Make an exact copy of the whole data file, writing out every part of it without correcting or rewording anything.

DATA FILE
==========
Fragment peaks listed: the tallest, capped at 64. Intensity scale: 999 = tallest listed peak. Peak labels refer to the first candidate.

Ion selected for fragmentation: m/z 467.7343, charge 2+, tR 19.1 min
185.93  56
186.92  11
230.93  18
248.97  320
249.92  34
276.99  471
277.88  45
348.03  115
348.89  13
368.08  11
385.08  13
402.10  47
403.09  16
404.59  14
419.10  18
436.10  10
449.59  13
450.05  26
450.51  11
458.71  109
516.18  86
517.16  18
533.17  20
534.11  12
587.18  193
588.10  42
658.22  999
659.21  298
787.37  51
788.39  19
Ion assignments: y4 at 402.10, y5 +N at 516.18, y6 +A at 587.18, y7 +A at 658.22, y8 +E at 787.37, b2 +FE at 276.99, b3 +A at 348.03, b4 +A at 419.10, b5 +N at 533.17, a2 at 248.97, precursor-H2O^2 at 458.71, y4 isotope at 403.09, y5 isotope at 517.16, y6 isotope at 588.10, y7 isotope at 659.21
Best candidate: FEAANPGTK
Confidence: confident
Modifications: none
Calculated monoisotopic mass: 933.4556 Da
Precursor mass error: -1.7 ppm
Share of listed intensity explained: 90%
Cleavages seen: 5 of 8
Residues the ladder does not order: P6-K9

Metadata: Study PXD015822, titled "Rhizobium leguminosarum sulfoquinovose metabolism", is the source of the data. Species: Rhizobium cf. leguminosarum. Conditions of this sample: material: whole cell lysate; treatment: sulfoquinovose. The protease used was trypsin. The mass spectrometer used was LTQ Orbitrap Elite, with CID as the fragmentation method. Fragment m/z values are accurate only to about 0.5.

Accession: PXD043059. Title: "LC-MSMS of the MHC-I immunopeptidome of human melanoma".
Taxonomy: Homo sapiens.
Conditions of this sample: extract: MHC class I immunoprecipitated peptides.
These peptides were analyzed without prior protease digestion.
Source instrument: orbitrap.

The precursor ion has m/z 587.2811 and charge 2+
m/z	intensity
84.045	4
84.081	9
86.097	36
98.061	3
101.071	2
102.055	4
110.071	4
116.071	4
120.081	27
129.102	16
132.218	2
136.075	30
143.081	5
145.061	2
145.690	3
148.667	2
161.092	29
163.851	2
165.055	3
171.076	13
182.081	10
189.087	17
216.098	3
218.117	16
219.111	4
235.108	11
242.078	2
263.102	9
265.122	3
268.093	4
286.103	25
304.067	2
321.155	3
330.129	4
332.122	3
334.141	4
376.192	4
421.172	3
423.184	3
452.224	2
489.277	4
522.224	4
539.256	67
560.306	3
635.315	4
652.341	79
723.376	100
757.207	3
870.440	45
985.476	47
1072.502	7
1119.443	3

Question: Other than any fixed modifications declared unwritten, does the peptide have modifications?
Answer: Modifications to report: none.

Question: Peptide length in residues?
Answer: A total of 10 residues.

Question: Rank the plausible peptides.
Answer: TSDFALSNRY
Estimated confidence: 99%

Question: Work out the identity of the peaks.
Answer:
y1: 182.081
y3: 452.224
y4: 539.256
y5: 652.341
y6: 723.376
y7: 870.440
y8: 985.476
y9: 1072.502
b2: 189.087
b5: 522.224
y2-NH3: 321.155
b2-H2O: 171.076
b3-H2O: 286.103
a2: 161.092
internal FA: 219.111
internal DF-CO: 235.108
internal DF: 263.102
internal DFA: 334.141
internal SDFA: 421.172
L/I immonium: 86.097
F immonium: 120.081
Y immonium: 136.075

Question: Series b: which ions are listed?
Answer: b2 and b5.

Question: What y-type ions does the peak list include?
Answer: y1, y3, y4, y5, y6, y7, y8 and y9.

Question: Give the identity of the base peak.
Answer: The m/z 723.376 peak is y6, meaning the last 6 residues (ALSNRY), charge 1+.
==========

Fragment peaks listed: the tallest, capped at 64. Intensity scale: 999 = tallest listed peak. Peak labels refer to the first candidate.

Ion selected for fragmentation: m/z 467.7343, charge 2+, tR 19.1 min
185.93  56
186.92  11
230.93  18
248.97  320
249.92  34
276.99  471
277.88  45
348.03  115
348.89  13
368.08  11
385.08  13
402.10  47
403.09  16
404.59  14
419.10  18
436.10  10
449.59  13
450.05  26
450.51  11
458.71  109
516.18  86
517.16  18
533.17  20
534.11  12
587.18  193
588.10  42
658.22  999
659.21  298
787.37  51
788.39  19
Ion assignments: y4 at 402.10, y5 +N at 516.18, y6 +A at 587.18, y7 +A at 658.22, y8 +E at 787.37, b2 +FE at 276.99, b3 +A at 348.03, b4 +A at 419.10, b5 +N at 533.17, a2 at 248.97, precursor-H2O^2 at 458.71, y4 isotope at 403.09, y5 isotope at 517.16, y6 isotope at 588.10, y7 isotope at 659.21
Best candidate: FEAANPGTK
Confidence: confident
Modifications: none
Calculated monoisotopic mass: 933.4556 Da
Precursor mass error: -1.7 ppm
Share of listed intensity explained: 90%
Cleavages seen: 5 of 8
Residues the ladder does not order: P6-K9

Metadata: Study PXD015822, titled "Rhizobium leguminosarum sulfoquinovose metabolism", is the source of the data. Species: Rhizobium cf. leguminosarum. Conditions of this sample: material: whole cell lysate; treatment: sulfoquinovose. The protease used was trypsin. The mass spectrometer used was LTQ Orbitrap Elite, with CID as the fragmentation method. Fragment m/z values are accurate only to about 0.5.

Accession: PXD043059. Title: "LC-MSMS of the MHC-I immunopeptidome of human melanoma".
Taxonomy: Homo sapiens.
Conditions of this sample: extract: MHC class I immunoprecipitated peptides.
These peptides were analyzed without prior protease digestion.
Source instrument: orbitrap.

The precursor ion has m/z 587.2811 and charge 2+
m/z	intensity
84.045	4
84.081	9
86.097	36
98.061	3
101.071	2
102.055	4
110.071	4
116.071	4
120.081	27
129.102	16
132.218	2
136.075	30
143.081	5
145.061	2
145.690	3
148.667	2
161.092	29
163.851	2
165.055	3
171.076	13
182.081	10
189.087	17
216.098	3
218.117	16
219.111	4
235.108	11
242.078	2
263.102	9
265.122	3
268.093	4
286.103	25
304.067	2
321.155	3
330.129	4
332.122	3
334.141	4
376.192	4
421.172	3
423.184	3
452.224	2
489.277	4
522.224	4
539.256	67
560.306	3
635.315	4
652.341	79
723.376	100
757.207	3
870.440	45
985.476	47
1072.502	7
1119.443	3

Question: Other than any fixed modifications declared unwritten, does the peptide have modifications?
Answer: Modifications to report: none.

Question: Peptide length in residues?
Answer: A total of 10 residues.

Question: Rank the plausible peptides.
Answer: TSDFALSNRY
Estimated confidence: 99%

Question: Work out the identity of the peaks.
Answer:
y1: 182.081
y3: 452.224
y4: 539.256
y5: 652.341
y6: 723.376
y7: 870.440
y8: 985.476
y9: 1072.502
b2: 189.087
b5: 522.224
y2-NH3: 321.155
b2-H2O: 171.076
b3-H2O: 286.103
a2: 161.092
internal FA: 219.111
internal DF-CO: 235.108
internal DF: 263.102
internal DFA: 334.141
internal SDFA: 421.172
L/I immonium: 86.097
F immonium: 120.081
Y immonium: 136.075

Question: Series b: which ions are listed?
Answer: b2 and b5.

Question: What y-type ions does the peak list include?
Answer: y1, y3, y4, y5, y6, y7, y8 and y9.

Question: Give the identity of the base peak.
Answer: The m/z 723.376 peak is y6, meaning the last 6 residues (ALSNRY), charge 1+.